22nd January 2019 • Emma Cooper
A new report has been published today by the House of Commons Petitions Committee looking at online abuse and the experience of disabled people.
The inquiry was prompted by a petition started by Katie Price after her disabled son Harvey received constant online abuse. Her petition was signed by 221,914 people and read:
Make online abuse a specific criminal offence and create a register of offenders.
Trolling is a major problem in this day and age. People of all ages and background suffer every day, including my family – especially my son Harvey. I have tried my best to expose people and even had two arrested but nothing was done and there were no repercussions or penalties for this behaviour.
This does not affect just high profile people it affects everyone from every walk of life, from young children, teenagers, people at work, husbands and wives. This abuse includes racism, homophobia, body shaming and a whole range of other hate speech.
This petition is an important topical issue and I want to help bring justice to everyone who has ever suffered at the hands of trolls. Help me to hammer home worldwide that bullying is unacceptable whether it’s face to face or in an online space.
The inquiry proposed to examine online abuse and the governance of social media in more detail and heard from disabled people all over the UK. Agreeing with Katie Price that the law on online abuse is not fit for purpose, the Committee has now made a number of recommendations. Stating that there is wider work to be done, the Committee’s recommendations include:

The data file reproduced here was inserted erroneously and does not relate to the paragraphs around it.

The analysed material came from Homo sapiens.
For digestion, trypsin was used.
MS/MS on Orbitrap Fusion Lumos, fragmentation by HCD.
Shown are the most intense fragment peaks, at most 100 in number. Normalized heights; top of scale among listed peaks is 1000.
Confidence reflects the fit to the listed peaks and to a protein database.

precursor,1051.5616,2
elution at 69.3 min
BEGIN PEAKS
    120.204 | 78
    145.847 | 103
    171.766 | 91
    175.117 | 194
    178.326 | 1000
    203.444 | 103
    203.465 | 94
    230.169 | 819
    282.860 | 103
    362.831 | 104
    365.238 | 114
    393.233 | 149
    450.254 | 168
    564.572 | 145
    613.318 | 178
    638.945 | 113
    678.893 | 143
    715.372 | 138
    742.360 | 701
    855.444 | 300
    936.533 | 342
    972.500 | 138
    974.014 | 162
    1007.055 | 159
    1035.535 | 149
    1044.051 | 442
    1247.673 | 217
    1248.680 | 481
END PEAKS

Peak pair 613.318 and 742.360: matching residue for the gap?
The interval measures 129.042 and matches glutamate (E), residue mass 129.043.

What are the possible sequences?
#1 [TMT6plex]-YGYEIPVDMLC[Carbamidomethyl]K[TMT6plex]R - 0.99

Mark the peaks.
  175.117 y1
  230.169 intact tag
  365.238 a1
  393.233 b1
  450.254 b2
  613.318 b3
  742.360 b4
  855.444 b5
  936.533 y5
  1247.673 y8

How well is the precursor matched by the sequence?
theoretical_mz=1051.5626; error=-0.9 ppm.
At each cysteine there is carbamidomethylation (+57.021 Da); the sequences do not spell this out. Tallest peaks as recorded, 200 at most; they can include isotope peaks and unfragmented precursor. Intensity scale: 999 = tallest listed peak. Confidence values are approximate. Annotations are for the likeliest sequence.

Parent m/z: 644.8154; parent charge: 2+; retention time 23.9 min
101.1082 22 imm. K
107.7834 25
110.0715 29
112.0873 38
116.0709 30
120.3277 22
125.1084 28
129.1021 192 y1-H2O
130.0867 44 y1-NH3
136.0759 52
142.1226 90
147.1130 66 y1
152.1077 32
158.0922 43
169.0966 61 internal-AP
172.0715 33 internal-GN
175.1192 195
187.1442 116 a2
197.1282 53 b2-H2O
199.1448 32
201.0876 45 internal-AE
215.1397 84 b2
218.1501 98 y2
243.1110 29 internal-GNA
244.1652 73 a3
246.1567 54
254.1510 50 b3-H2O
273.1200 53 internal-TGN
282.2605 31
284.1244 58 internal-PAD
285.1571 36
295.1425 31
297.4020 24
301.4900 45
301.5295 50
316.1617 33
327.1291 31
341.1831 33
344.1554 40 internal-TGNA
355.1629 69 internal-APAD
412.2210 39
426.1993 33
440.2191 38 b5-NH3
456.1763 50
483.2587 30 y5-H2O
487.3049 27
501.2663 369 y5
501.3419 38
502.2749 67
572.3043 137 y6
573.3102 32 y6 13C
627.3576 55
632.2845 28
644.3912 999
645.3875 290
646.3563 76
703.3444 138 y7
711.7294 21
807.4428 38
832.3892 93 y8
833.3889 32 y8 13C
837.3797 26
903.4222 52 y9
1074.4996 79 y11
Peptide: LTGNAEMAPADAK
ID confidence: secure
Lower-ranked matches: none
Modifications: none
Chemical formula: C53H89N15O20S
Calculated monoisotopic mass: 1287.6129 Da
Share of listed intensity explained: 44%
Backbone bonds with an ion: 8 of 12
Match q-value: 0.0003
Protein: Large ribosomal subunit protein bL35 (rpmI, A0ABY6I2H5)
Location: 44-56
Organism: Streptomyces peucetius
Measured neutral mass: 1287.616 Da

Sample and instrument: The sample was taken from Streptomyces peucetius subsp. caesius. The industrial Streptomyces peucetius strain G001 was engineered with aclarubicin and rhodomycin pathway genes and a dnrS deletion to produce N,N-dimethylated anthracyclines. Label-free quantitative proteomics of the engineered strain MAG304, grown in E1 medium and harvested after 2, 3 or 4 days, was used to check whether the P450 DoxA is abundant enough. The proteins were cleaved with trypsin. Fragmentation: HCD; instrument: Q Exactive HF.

- The Government and social media companies must directly consult with disabled people on digital strategy and hate crime law.
- Social media companies need to accept their responsibility for allowing toxic environments to exist unchallenged. They must ensure that their mechanisms and settings for managing content are accessible to and appropriate for all disabled people. They need to be more proactive in searching for and removing hateful and abusive content.
- The Government needs to recognise that the way disabled people are often marginalised offline plays a significant part in the abuse they receive online. It needs to challenge stereotypes and prejudices about disabled people, particularly among children and young people, and require proportionate representation of disabled people in its advertising.
- Disability hate crime is not fully recognised and perpetrators are not appropriately punished. The law on hate crime must give disabled people the same protections as those who suffer hate crime due to race or religion.
A debate will now be scheduled on the petition in Westminster Hall. MPs will be able to question the Minister about the Government’s approach to online abuse, the petition’s requests and the Committee’s findings on the online abuse of disabled people.